Those students who followed Sensei’s teaching through the years could benefit from how it deepened and developed. The practicalities of initially instructing soldiers brought out the more martial aspects in Sensei’s teaching, but as his understanding and skill grew, so too did his appreciation for the broader implications of aikido. In his message at the 20th anniversary of the dojo, Sensei wrote, “… over the next ten years I am focusing more on ‘harmony and developing wonderful Ki’ to spread throughout our dojo and beyond.” This effort was apparent during the last decade of his life and can be seen in the dedication and spirit of Calgary Aikikai as it is today.

After Sensei initially had the stroke, he placed control of the dojo to his wife and children, daily operations and instruction to his senior students and technical stewardship to Igarashi Shihan, who has visited Calgary numerous times before and since. Igarashi Shihan has also graciously assisted the dojo with black belt grading, relations with Aikido World Headquarters and with co-ordinating the 30th Anniversary seminar in 2010. This seminar was the realization of an event that Inaba Sensei looked forward to with great enthusiasm and had been planning for years. Seven leading practitioners of aikido from as far away as Germany and Sendai, Japan came to teach and honour Inaba Sensei’s contribution. Hundreds of students from Canada and abroad took part in what remains the largest aikido event ever held in Calgary.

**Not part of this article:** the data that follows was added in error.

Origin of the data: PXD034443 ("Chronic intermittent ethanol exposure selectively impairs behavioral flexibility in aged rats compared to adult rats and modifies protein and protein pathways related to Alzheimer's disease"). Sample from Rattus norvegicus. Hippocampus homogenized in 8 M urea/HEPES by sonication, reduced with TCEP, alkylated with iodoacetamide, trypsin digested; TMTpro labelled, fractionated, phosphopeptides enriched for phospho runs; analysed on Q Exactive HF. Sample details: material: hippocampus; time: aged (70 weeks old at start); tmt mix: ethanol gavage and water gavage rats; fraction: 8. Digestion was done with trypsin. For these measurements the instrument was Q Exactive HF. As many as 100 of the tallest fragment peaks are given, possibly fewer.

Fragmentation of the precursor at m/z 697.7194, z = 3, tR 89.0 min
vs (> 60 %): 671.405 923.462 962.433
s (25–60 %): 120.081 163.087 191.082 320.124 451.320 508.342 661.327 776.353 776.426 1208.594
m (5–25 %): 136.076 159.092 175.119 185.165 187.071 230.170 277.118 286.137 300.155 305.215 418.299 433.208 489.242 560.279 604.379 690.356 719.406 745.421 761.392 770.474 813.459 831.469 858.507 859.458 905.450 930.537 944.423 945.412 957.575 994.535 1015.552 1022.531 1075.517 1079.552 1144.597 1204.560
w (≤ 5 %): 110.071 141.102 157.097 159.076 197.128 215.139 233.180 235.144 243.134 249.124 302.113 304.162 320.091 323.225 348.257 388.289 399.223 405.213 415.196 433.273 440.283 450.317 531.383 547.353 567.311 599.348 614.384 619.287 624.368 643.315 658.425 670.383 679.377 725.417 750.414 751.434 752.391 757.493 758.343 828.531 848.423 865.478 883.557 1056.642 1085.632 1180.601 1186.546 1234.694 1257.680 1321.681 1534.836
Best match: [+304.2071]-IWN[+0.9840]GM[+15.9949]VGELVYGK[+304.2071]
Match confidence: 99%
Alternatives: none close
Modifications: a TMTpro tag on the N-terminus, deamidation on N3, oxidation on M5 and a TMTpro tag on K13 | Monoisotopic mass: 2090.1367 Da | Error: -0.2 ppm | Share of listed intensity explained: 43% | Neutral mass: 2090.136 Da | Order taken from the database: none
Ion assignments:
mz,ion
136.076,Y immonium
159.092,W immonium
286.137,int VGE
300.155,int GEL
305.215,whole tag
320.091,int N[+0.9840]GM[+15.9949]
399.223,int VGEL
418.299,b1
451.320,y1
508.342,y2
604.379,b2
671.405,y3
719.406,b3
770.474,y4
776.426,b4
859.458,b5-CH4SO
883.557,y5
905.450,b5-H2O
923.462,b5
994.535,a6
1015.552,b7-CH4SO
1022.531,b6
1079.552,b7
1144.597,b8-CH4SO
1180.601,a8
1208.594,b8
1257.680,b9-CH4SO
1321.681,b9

Inaba Sensei’s sudden departure meant that like himself, the senior students of Calgary Aikikai had to step up and assume leadership of the dojo, even though they may not have felt quite ready. The years since Sensei’s passing have been very successful, however, and the dojo is as strong as ever. Although it is unusual for a dojo to be run by a collective, Sensei gave his family and students the skills and attitude to succeed as a group and to keep his lifelong dream flourishing into the future.

The loss of Inaba Sensei to Calgary Aikikai was indeed tremendous. As a source of information and wisdom about Aikido, Japanese culture and healing, his absence is felt every day by his students. He was a mentor to many. But perhaps the greatest loss was his good-natured approach to teaching, sharing and learning as a dojo. He continuously displayed a beginner’s fascination with the complexities of aikido. Sometimes when a student asked him a question, he would just say, with a characteristic sparkle in his eye, “Just keep practicing. You’ll see.”